Multiprotocol Lable Switching (Mpls):
How A Packet Travels Along A Lsp
How a packet travels along a LSP
When an IP packet enters an LSP, the ingress router examines
the packet and assigns it a label based on its destination,
attaches the label to the IT packet. The label transforms
the packet from one that is forwarded based on its IP routing
information to one that is forwarded based on information
associated with the MPLS label. The basic configuration
of an MPLS packet is given below: As showing in the figure
above, the label value consists of 20 bits.
The packet is then forwarded to the next router in the
LSP. This router and all subsequent routers in the LSP do
not examine any of the IP routing information in the labeled
packet. Rather, they use the MPLS label attached to the
packet and look up information in their local MPLS forwarding
table. They then replace the old label with a new label
and forward the packet to the next router in the path. It
is important to note that the MPLS labels have only local
significance, and the label is replaced at each node within
the MPLS network.
When the packet reaches the egress router, the label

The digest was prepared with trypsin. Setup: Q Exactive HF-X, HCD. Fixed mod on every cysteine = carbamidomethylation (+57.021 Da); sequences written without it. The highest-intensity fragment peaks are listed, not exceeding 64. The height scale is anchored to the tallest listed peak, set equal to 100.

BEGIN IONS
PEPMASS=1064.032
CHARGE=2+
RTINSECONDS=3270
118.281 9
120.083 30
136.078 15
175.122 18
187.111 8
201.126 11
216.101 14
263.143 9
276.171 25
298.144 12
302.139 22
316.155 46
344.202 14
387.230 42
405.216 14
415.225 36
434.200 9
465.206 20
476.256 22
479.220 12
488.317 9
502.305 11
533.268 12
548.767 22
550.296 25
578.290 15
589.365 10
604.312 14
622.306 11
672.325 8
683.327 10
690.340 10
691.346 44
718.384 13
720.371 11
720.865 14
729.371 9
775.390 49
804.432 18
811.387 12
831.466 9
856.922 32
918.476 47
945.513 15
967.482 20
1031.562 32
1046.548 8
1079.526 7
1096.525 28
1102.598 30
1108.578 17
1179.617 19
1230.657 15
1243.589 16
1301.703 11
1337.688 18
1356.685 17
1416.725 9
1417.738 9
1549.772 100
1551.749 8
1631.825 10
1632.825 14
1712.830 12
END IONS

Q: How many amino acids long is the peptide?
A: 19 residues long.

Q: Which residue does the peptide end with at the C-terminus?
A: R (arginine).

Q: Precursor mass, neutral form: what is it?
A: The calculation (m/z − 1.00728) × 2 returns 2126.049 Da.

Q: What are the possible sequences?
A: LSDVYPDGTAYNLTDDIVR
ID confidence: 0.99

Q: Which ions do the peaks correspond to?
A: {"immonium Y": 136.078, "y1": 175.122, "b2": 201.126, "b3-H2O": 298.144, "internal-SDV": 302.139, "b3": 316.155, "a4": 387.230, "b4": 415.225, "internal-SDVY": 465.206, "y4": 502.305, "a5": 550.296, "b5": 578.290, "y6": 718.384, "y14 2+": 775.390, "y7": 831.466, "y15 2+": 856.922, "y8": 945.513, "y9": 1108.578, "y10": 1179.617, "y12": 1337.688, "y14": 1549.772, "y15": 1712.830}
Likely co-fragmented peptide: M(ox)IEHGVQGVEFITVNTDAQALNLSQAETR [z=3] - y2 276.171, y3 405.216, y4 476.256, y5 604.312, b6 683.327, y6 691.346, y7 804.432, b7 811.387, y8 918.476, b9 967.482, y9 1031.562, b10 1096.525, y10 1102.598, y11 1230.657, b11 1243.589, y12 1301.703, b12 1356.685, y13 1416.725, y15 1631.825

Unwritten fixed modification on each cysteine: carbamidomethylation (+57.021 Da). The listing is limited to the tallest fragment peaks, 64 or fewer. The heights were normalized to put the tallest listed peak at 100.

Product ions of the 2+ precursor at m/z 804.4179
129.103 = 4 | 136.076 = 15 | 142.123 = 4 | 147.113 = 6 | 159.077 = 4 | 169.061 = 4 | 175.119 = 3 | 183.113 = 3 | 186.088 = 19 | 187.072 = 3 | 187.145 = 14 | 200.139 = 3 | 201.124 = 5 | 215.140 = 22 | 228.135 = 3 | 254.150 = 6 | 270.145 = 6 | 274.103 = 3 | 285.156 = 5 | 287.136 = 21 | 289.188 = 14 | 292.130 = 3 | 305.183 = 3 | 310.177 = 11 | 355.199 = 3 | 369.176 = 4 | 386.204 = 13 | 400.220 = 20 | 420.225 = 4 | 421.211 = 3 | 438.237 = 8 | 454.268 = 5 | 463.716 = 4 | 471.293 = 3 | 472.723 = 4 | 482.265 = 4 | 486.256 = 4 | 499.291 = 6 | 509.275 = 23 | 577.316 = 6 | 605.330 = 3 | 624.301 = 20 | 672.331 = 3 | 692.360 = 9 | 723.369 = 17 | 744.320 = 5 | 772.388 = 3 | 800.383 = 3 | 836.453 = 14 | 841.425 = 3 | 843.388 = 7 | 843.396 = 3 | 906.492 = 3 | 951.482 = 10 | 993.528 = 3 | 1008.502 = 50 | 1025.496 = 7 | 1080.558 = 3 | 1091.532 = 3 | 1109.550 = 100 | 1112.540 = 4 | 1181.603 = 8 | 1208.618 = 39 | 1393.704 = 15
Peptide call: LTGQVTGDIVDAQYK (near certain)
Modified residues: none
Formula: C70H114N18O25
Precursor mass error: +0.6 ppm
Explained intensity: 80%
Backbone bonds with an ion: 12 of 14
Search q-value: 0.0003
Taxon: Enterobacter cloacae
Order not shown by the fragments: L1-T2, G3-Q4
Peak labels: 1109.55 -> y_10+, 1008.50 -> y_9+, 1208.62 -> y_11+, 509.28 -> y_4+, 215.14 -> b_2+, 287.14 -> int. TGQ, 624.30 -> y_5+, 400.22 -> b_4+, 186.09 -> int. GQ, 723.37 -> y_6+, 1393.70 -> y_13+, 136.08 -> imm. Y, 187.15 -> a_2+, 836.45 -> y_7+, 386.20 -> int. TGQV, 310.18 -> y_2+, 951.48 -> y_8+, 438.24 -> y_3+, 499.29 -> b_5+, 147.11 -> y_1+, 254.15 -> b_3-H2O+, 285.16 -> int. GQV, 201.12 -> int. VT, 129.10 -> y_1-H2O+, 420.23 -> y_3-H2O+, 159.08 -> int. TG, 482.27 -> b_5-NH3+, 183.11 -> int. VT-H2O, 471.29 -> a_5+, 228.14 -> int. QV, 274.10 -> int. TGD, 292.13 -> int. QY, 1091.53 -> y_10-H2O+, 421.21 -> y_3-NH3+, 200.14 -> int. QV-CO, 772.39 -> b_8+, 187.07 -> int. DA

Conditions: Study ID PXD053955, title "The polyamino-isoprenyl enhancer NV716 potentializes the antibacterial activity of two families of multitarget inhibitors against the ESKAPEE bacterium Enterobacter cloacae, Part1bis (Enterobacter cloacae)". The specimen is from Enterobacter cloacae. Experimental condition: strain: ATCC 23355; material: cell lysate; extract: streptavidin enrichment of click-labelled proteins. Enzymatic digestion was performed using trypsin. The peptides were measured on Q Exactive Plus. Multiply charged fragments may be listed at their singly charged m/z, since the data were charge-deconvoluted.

is removed, and the packet again becomes a native IP packet
and is forwarded based on its IP routing information to
Label switching: In a hop-by-hop router
configuration, packets enter a router, the router examines
the IP header, and then the router sends the packet to the
next hop based on the ultimate destination address. In a
label-switched network, the operation is different. Packets
are not forwarded on a hop-by-hop basis. Instead, paths
are established for particular source-destination pairs
In the topology of an IP-routed network, traffic from router
1 is forwarded to router 4, which then makes its own forwarding
decision, and so on, until the packets arrive at router 9.
In a label-switched network, a path from router 1 to router
9 is created so that all traffic from router 1 to router 9 takes
the same deterministic path. Because a preset path exists, individual
routing nodes don't need to do a forwarding lookup on the packets
as they enter the router.
Instead, each node must keep information only on the paths
that have been established through it (so switching tables tend
to be much smaller than routing tables). As packets from that
flow enter a router, the router can switch the packets on to
a predefined path toward its destination through the network.
If router 4 knows that for all traffic from router 1 to router
9, the next stop along the way is router 6, it can just forward
the packets to that predetermined hop without ever looking up
the route in its routing table.